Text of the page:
And so we turn to mobile, where we have iOS and Android. Sure, there are other mobile OSs out there, who have the market share of an RC Cola or the mindshare of a Libertarian Presidential candidate. This is, unfortunately for Microsoft, the position they find themselves in. Its like two major brands establish themselves, and everything else isn’t even considered a serious contender. I’ve yet to see a single smartphone that wasn’t iOS or Android, the latter now dominated by Samsung devices. (With devices, you could even say there’s an Apple/Samsung duopoly.)

How or why so many duopolies come to be is beyond me. I just see it a lot, and know Microsoft will have to somehow get past that to stand a shot in mobile, regardless of the quality of their offerings.

Nathan Hillery

What is Microsoft’s raison d’ĂȘtre? They started by showing that software could be made into a business, a very successful business. Then they showed what could be done by de facto standards backed with gorilla-strength business practices. But what now? What’s the undiscovered country? I’d applaud being proved wrong, but I can see only a slide into irrelevance (Microsoft could still be large and profitable, witness IBM, but they’ll never shape (& shake) the market like they used to.

wab95

Bryan et al:

Wonderful ideas and commentary, backed by sound reasoning and illustration.

History, sadly, suggests that this is where it will end, namely where it began; with words. Human entities, whether tribes or corporations (some might argue that there’s no difference), cities or nation states, while governed by laws and principles, however informal, ride the momentum of - indeed are driven by - their culture; and history amply demonstrates that the momentum of culture is formidable and a bear to change, at least quickly.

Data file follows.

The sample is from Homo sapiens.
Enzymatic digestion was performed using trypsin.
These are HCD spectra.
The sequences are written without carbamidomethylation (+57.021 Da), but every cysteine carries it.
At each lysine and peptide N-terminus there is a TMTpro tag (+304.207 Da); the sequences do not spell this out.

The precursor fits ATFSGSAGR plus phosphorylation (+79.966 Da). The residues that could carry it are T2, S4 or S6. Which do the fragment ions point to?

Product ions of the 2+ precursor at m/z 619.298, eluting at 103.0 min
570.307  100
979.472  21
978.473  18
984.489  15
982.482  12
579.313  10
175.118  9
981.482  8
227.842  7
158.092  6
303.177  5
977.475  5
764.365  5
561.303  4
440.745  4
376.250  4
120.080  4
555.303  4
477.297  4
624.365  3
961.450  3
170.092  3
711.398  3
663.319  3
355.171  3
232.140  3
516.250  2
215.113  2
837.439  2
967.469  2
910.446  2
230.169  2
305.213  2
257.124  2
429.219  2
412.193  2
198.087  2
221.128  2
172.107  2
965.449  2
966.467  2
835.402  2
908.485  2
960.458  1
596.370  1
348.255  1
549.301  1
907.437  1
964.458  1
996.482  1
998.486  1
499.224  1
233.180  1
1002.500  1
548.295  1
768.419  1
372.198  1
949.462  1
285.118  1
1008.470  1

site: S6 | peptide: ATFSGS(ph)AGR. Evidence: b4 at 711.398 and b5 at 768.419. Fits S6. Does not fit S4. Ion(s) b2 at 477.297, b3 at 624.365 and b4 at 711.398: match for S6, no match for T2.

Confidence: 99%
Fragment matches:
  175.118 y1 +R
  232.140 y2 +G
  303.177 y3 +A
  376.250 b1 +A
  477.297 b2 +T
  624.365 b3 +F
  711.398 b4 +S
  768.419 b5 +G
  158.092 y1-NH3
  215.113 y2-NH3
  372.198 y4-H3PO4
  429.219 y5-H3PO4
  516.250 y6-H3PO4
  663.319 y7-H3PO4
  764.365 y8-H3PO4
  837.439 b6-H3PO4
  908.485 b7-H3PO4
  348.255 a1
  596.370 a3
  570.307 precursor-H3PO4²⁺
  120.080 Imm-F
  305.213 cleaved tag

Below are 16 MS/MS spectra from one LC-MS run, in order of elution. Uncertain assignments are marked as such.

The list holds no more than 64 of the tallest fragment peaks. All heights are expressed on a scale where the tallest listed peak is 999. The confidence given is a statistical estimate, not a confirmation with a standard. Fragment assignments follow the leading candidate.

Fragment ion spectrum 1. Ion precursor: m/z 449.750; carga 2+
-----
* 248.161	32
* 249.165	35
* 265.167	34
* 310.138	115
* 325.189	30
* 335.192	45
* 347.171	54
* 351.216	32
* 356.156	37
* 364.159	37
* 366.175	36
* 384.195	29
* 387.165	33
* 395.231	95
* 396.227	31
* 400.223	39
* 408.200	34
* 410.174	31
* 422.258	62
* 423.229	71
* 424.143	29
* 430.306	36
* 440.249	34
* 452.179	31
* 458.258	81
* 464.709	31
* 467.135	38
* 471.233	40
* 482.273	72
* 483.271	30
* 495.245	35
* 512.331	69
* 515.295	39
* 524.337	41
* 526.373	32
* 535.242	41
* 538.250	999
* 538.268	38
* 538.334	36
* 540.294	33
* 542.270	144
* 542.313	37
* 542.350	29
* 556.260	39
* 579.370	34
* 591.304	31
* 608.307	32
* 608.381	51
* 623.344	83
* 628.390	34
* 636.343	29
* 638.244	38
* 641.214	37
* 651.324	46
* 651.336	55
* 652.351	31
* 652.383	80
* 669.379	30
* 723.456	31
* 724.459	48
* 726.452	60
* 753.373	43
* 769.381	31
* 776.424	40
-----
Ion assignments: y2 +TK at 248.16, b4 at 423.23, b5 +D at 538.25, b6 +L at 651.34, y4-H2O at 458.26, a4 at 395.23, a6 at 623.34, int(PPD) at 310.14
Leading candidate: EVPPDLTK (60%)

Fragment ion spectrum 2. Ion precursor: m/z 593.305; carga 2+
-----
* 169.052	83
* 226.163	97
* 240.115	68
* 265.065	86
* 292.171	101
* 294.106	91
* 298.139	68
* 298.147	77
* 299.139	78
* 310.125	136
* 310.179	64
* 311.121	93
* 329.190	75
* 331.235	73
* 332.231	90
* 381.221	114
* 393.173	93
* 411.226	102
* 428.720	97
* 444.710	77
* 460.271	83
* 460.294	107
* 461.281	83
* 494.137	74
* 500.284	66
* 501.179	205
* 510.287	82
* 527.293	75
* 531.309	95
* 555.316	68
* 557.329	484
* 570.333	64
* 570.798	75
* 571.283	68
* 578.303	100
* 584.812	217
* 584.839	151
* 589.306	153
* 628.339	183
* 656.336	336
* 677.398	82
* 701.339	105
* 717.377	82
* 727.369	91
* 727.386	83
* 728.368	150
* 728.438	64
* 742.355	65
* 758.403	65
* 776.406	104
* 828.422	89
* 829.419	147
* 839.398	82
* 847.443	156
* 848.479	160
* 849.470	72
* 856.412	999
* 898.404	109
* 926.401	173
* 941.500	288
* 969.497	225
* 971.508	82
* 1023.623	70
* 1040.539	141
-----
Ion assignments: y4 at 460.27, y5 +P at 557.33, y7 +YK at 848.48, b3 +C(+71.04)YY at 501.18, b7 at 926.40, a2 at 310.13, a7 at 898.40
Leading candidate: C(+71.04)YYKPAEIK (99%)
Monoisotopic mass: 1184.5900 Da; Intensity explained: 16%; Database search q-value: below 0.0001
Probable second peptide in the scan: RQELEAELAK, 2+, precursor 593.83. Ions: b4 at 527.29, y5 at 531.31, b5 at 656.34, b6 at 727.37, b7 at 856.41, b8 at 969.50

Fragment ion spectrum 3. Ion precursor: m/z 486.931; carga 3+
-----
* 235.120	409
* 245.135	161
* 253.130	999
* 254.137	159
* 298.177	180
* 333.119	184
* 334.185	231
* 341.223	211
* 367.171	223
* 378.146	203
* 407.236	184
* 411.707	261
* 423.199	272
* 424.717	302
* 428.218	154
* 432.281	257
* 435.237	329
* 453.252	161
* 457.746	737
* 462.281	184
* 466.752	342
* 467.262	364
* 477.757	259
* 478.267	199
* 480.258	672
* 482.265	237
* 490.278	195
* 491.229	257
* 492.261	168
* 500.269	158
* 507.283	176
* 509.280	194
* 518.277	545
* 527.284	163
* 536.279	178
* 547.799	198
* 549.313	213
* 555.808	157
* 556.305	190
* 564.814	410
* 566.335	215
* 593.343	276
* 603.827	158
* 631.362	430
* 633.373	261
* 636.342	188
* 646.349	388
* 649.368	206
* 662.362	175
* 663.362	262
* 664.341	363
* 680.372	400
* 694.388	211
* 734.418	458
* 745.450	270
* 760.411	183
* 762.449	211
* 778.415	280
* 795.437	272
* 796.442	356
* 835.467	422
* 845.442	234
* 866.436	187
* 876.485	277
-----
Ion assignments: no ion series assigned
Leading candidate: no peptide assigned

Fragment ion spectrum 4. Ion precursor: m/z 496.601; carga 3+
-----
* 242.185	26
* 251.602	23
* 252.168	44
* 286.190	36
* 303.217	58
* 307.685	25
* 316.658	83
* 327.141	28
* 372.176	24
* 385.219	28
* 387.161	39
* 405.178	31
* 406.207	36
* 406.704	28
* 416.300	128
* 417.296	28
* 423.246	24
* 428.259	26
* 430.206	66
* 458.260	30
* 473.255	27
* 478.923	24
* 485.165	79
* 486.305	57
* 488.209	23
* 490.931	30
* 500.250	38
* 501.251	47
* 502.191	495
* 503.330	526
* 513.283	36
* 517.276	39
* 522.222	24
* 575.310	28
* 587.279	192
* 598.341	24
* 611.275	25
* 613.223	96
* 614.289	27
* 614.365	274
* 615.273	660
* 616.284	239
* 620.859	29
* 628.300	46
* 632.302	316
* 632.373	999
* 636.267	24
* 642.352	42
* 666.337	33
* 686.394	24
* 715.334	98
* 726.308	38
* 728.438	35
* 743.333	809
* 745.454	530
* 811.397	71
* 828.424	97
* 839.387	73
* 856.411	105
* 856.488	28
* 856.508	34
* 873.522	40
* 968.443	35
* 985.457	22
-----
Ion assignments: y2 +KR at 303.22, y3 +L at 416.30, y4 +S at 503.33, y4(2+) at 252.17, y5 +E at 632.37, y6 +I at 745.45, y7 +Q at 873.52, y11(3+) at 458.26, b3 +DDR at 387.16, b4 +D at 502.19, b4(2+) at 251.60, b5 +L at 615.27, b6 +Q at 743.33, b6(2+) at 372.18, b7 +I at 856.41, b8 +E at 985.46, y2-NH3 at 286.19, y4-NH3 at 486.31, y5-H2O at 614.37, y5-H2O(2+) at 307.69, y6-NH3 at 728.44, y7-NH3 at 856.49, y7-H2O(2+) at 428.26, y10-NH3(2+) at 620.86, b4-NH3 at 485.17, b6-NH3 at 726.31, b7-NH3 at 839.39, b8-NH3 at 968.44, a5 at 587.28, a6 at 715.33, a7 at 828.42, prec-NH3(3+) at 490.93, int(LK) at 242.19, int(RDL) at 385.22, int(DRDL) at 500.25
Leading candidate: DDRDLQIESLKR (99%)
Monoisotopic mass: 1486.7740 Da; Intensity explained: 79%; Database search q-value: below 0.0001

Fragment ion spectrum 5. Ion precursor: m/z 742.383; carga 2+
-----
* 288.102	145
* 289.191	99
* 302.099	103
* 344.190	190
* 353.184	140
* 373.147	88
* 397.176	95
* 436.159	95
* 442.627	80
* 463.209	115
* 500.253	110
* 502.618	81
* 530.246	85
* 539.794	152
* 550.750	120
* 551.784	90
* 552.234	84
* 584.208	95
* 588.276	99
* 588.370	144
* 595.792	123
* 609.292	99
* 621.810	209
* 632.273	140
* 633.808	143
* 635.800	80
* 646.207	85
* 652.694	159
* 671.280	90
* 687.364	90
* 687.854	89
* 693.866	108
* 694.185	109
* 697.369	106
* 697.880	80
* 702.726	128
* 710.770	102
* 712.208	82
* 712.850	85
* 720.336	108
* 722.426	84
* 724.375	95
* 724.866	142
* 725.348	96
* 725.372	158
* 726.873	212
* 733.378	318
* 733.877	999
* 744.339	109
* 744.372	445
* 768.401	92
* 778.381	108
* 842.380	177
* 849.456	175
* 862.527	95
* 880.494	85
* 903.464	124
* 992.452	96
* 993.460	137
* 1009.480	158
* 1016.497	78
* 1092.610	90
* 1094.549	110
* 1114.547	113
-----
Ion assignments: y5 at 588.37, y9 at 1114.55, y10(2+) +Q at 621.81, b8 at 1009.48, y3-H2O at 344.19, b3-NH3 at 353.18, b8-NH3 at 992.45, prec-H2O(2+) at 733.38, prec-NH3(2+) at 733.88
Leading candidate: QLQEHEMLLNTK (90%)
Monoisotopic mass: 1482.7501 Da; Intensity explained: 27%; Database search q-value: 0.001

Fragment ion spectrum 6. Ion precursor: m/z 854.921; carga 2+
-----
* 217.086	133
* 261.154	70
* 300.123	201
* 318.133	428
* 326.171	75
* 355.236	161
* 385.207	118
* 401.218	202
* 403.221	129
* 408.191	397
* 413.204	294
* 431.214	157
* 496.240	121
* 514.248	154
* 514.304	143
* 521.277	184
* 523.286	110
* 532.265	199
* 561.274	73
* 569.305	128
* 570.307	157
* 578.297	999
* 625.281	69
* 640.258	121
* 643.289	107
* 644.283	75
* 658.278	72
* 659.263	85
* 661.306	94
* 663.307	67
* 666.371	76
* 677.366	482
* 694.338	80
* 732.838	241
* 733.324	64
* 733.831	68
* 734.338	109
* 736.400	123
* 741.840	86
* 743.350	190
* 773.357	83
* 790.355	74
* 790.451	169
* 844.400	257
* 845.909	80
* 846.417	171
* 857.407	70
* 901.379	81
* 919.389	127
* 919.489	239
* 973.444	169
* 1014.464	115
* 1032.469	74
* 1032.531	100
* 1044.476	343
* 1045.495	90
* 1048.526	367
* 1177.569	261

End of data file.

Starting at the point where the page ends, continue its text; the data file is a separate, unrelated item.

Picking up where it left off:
What all of these excellent suggestions argue for is not only change, but near unprecedented change within the context of MS’s corporate culture. Geoduck is correct that MS quickly jettisoned Win ME, but so far, that stands as an isolated case. What about Vista? And, if their current messaging and actions are an indicator, MS appear to be doubling down on Windows 8 (e.g. 8.1). Nathan asks, what is MS’s raison d’ĂȘtre. In the second decade of the 21st Century, it appears to be to keep Windows alive by building and extending all of their products and services around it.

All of this speaks to a corporate culture that is not simply Windows centric, but Windows dependent. This dependence suffuses the whole corporation and all of its divisions. The change associated with a departure from that pervasive culture and its momentum would be so radical and alien to its trajectory and would have to be so violent that pain would be inevitable. Mass would need to be shed, such that only a sleeker and more nimble expression of its former self would emerge from that turn. If done correctly, and only wasteful mass was shed, it would be a fitter expression of its former self. If done poorly, the transformation could be lethal. Therein lies the conundrum. More often than not, the members of that community will retreat to the safety of the known parameters of their culture, rather than launch into the unknown wilderness where the prospect of death is real. Tat is survival instinct working against our better interests.

Again, history suggests that that same survival instinct can compel a people to propel themselves into a radical change, but more often than not, only if failure to do so means certain and immediate extinction.